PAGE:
Waitangi Day - February 6February 5, 2020 in New Zealand ⋅ ⛅ 18 °C
Waitangi Day is New Zealand's national day. It is a holiday held annually on February 6th to commemorate the signing of the Treaty of Waitangi - New Zealand's founding document - on February 6th 1840.
The Treaty made New Zealand a part of the British Empire, guaranteed Māori rights to their land and gave Māori the rights of British citizens.
In February 1840, the Ngāpuhi, the largest Maori tribe, hosted around 10,000 Maori to debate the agreement for several days. On February 6th, a treaty was signed by around 40 Maori chiefs and representatives of the British Crown at the Treaty House on the Waitangi grounds.The treaty was subsequently signed by another 500 Māori chiefs in various locations throughout the country.
The ceremonies started at daybreak ( 5 a.m.), with the Prime Minister of New Zealand, Jacinda Arden, serving breakfast at 6 a.m.
We didn’t go at daybreak, but got to the Treaty Grounds at around 9 a.m., the perfect time before the crowds started to arrive. We parked in a farmer’s field and then a shuttle bus took us to the historic site.
We especially liked the meeting house. In Māori culture, meeting houses are symbols of tribal prestige and are often named after, and seen as the embodiment of, a tribal ancestor. This structure is seen an an outstretched body, with the roof’s v shape at the front of the house representing the ancestor’s head. The main ridge beam represents the backbone, the diagonal boards that lead out from the roof are the arms and the lower ends of the boards divide to represent fingers. Inside, the centre pole is seen as the heart, the rafters reflect the ancestor’s ribs, and the interior is the ancestor’s chest and stomach. Neat!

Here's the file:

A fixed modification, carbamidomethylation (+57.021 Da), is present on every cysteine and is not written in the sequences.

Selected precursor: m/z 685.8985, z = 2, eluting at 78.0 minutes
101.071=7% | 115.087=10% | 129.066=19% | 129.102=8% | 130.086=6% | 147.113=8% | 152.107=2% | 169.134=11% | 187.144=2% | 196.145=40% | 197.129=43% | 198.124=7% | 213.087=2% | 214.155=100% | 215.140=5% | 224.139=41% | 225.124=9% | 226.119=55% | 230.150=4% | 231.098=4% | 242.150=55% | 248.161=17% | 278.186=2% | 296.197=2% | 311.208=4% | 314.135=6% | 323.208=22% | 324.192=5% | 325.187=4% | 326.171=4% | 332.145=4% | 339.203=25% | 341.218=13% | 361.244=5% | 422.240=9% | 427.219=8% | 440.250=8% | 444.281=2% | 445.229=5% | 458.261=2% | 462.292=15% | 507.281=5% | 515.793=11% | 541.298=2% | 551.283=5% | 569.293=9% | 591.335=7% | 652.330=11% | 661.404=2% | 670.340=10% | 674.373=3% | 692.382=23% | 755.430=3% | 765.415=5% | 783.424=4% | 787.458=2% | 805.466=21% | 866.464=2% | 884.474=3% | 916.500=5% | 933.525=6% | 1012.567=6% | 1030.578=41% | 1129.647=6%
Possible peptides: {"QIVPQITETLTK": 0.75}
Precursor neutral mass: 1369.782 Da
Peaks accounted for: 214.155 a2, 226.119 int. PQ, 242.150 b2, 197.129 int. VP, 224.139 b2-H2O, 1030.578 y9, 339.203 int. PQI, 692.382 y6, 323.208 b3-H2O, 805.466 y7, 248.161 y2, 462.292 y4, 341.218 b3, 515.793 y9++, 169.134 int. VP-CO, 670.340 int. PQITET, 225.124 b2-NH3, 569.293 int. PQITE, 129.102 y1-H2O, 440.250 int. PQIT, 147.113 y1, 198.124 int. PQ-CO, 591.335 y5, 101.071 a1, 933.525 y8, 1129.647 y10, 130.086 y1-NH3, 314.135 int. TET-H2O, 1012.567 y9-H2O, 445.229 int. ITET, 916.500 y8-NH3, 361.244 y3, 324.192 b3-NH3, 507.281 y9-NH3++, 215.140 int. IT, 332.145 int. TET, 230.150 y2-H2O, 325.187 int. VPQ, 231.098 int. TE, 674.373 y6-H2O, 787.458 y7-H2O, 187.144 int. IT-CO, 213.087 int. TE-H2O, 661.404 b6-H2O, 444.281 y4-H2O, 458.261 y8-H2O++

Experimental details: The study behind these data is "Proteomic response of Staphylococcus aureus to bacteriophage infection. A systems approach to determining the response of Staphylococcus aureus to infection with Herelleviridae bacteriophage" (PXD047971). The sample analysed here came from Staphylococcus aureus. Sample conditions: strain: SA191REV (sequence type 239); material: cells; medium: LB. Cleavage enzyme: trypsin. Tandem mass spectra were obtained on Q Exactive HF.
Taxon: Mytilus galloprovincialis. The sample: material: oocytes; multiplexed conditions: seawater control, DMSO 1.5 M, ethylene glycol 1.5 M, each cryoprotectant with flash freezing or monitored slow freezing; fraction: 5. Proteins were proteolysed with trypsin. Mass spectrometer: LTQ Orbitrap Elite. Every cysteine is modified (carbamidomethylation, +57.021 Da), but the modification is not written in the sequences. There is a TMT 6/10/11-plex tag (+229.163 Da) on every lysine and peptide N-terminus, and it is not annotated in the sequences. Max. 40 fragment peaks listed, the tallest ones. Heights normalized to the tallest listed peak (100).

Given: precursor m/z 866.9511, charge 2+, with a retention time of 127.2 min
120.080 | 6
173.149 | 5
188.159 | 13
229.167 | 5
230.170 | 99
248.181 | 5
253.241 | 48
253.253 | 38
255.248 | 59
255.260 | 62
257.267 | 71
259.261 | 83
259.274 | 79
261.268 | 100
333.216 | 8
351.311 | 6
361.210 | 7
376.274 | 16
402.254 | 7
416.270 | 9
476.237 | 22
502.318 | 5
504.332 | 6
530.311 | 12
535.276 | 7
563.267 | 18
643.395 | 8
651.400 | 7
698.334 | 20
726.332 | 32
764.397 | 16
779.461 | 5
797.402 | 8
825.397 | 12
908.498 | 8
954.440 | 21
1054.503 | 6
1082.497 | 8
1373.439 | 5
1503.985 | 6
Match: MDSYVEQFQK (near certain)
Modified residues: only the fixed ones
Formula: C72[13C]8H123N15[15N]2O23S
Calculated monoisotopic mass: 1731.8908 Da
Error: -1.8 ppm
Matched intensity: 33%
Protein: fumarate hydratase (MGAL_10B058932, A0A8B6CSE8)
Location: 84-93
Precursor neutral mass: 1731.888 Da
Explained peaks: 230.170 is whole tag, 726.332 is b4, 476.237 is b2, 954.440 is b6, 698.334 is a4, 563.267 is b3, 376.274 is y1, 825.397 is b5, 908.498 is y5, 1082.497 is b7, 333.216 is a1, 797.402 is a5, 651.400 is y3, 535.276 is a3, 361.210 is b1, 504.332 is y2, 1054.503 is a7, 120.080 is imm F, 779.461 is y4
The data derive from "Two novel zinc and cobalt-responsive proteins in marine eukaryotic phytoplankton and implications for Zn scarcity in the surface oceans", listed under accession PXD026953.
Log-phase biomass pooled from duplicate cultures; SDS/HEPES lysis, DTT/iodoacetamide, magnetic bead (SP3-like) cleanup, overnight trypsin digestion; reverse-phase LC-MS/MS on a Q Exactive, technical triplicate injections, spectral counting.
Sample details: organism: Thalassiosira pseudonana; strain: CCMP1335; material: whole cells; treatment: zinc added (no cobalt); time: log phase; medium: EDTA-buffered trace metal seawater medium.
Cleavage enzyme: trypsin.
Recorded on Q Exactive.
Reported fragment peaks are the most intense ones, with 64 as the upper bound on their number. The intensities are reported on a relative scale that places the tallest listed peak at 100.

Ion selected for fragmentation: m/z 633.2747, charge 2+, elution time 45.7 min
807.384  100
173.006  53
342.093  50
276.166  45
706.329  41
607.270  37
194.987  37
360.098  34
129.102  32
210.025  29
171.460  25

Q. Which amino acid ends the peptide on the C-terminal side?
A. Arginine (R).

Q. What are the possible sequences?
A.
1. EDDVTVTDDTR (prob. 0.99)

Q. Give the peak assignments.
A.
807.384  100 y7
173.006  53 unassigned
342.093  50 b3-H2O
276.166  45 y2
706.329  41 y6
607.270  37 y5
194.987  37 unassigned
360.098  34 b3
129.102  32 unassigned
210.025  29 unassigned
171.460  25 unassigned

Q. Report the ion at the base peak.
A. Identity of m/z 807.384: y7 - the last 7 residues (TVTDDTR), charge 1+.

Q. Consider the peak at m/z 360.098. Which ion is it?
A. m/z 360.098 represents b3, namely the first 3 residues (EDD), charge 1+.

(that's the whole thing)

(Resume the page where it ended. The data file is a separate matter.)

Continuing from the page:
The carvings in the house were amazing and a little frightening.
I wouldn’t go into all the details about what we did but it was a very pleasant morning. A flypast of fighter jets thrilled us, followed by a 21 gun salute by the HMNZS WELLINGTON marking the 68th Anniversary of the Queen’s Accession to the throne.
A woman told us to head to the harbour where Maori war canoes would circle the harbour in a whirlpool formation. We watched a huge waka taua (war canoe), 35 m and 6 tons, make its annual outing. It was carved from a giant Kauri logs and can hold about 100 people, 80 of whom are rowers!!!!
The food/craft tents were awesome and so were the performances (songs and haka, fierce war dances, on the main stage. A bit scary...
All in all, it was a great morning and we had a lot of fun in the sun!Read more